Show more

What I have seen so far (mostly on Twitter, published by a variety of accounts, and on, published by Carla #Rossi) in terms of #Receptio's reaction to the accusations of #plagiarism and creating misleading appearances, is not up to the task of defending the #reputation of a research institute and a researcher. #receptiogate [1/5]

Preparing for the semester is mainly finding out which workarounds for issues no longer work and coming up with new workarounds :-(

I wrote about and at large for and teaching. It’s a non-reviewed of a journal paper to appear this summer (and will be revised as technology progresses…)

You can read it on @EdArXiv

Happy to get feedback and comments!

Featuring Goudy OldStyle, (by Hannes van Döhren) and the citation style
@true_mxp created for my dissertation

Former Federal President #Gauck nails it. „Surely the lesson of history, in which we were terrible murderers, cannot be to watch other murderers in silence.“

Blick auf den Kalender: Montag fängt das Frühlingssemester an. Wie unvorbereitet kann so ein Semester eigentlich losgehen?

Ich: Ja

Anxious time when I discovered this just-published title this morning. So close to my book's area. But looks good.

Chown, Eric, and Fernando Nascimento, Meaningful Technologies: How Digital Metaphors Change the Way We Think and Live (Lever Press, 2023) <>

@philosophy #SocialEpistemology #Epistemology

I work on discourse, social networks, misinfo, etc. work here typically assumes that correcting misinfo will lead to better outcomes (decisions etc) -at least long term.

But imagine a scenario like this: dangerous misinfo is being countered by plausible and hence effective misinfo of its own. What actions (if any) should be taken *against* the rebuttal discourse?

Thoughts? Are there good game theoretic accounts of this? on morality?


Really great piece from Sacasas about what I think is my biggest worry about LLM chatbots: how easily they can, without intention, take advantage of our highly social nature, and how dangerous that is when combined with a population of lonely, isolated people. theconvivialsociety.substack.c

I generally don't talk about RECEPTIO and #ReceptioGate here (there's still plenty going on at the other place), but for those who are interested, there are two more damning reports published today by the Dutch Fact-Checking website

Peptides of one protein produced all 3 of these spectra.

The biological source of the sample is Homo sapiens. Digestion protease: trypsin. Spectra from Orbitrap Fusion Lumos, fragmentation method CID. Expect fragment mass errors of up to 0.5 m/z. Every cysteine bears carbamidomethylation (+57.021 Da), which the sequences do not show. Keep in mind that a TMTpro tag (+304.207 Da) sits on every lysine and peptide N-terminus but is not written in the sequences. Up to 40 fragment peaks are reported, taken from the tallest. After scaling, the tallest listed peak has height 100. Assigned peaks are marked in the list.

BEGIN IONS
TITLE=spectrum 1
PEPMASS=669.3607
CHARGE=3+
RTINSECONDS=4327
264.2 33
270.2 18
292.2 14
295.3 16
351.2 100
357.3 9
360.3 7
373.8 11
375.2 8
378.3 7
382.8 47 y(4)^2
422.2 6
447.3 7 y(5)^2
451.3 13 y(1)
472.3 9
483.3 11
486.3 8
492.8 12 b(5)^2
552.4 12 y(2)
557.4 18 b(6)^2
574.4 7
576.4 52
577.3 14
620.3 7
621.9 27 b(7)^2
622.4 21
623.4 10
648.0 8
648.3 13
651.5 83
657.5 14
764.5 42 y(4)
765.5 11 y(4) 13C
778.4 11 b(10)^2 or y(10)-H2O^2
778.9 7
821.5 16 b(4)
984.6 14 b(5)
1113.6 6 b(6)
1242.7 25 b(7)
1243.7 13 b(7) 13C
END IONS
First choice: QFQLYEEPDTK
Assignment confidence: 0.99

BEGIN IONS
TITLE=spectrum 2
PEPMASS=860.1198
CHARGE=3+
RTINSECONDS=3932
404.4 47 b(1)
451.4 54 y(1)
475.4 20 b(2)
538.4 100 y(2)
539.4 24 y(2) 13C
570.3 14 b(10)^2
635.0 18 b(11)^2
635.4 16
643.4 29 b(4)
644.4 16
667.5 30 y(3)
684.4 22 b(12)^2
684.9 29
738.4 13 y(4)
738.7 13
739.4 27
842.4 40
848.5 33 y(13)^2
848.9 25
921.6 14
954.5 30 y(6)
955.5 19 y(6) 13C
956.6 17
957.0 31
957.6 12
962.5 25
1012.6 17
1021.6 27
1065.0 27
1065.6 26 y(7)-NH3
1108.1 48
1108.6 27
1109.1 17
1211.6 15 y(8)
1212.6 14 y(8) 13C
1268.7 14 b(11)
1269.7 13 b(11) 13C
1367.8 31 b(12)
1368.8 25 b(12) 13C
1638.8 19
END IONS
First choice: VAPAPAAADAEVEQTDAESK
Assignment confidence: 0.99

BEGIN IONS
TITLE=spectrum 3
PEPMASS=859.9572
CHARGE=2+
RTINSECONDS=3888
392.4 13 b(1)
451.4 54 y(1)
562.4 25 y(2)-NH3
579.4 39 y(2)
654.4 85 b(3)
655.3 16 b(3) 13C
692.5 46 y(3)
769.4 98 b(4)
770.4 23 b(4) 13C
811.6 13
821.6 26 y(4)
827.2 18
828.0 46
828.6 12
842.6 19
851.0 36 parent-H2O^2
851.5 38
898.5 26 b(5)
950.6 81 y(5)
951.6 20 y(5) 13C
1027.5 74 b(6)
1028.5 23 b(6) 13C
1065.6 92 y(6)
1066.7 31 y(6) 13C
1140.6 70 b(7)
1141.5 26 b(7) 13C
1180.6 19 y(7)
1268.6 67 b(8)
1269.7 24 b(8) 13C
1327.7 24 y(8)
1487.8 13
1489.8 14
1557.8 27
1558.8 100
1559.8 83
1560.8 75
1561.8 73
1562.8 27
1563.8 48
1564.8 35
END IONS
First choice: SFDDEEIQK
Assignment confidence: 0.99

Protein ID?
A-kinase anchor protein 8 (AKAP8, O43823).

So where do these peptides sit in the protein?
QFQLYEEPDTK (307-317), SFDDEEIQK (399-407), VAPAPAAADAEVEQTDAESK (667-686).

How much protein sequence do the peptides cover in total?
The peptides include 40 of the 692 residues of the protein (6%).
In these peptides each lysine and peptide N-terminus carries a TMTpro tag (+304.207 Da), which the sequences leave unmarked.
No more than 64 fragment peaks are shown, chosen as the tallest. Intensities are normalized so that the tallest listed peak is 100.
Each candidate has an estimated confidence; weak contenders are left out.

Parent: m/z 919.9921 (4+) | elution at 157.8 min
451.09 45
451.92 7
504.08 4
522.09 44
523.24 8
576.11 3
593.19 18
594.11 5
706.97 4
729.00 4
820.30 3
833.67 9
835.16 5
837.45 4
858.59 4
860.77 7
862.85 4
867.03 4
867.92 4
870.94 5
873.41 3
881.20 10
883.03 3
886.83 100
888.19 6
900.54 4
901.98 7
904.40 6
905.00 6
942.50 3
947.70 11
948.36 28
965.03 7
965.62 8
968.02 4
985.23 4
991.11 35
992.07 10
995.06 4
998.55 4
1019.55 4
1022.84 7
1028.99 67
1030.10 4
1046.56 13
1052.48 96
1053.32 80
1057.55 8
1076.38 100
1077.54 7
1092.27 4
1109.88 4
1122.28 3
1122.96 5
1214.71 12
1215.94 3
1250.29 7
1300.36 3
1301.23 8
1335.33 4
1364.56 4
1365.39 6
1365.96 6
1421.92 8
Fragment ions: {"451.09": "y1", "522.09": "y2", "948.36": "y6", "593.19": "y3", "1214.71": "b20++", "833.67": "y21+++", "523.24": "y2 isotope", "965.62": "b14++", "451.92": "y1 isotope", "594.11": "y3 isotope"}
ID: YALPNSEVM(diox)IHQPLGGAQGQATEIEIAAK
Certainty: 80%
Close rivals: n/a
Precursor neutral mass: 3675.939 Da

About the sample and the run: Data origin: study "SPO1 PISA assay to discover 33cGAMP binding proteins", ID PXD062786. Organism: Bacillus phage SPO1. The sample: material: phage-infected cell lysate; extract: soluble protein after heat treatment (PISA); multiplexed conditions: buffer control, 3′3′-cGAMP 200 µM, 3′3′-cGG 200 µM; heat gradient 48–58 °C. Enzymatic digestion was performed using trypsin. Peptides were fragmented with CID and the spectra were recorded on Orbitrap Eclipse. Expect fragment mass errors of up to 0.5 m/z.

One mainly concerns extensive plagiarism in a book about Jews fleeing Italy in 1943-45:
The other concerns plagiarised artwork, with very interesting animations:

Looks like Microsoft finally took big steps to reign in their wildly-rogue Bing chatbot:

- 50 message daily chat limit
- 5 exchange limit per conversation
- No longer allows you to talk about Bing AI itself

On the one hand, this is absolutely the right thing to do

Have to admit I'm a bit gutted I never got to talk to unfiltered Bing (aka Sydney) first hand though

Though a scenery thing is already by default fixed in place in #Inform7, even if you mark it portable, the can't take scenery rule would prevent taking it. Like things in general, by default scenery is not pushable between rooms, but even if you made it pushable between rooms, the can't push scenery rule would prevent it. (Backdrops and doors are definitively never pushable between rooms.)

Are there recommendations on books or blogs or … for information on disease targeting not patients but relatives? English or German would be fine

@ct_bergstrom @FrankSonntag

Following snippet as an example what I mean

Yes, the term "hallucinate" has an established meaning as AI jargon. Loosely and in the context of large language models (LLMs) such as GPT-3, it refers to situation in which the AI makes claims that were not in the training set and which have no basis in fact.

But I want to look at how this use of language in public communications perpetuates misunderstandings about AI and helps distance the tech firms that create these systems from the consequences of their failures.

A lesser issue is that in common language and in common understanding, as well as in medical science, a hallucination is a false sense impression that can lead to false beliefs about the world.

A large language model does not experience sense impressions, and does not have beliefs in the conventional sense. Using language that suggests otherwise serves only to encourage to sort of misconceptions about AI and consciousness that have littered the media space over the last few months in general and the last 24 hours in particular.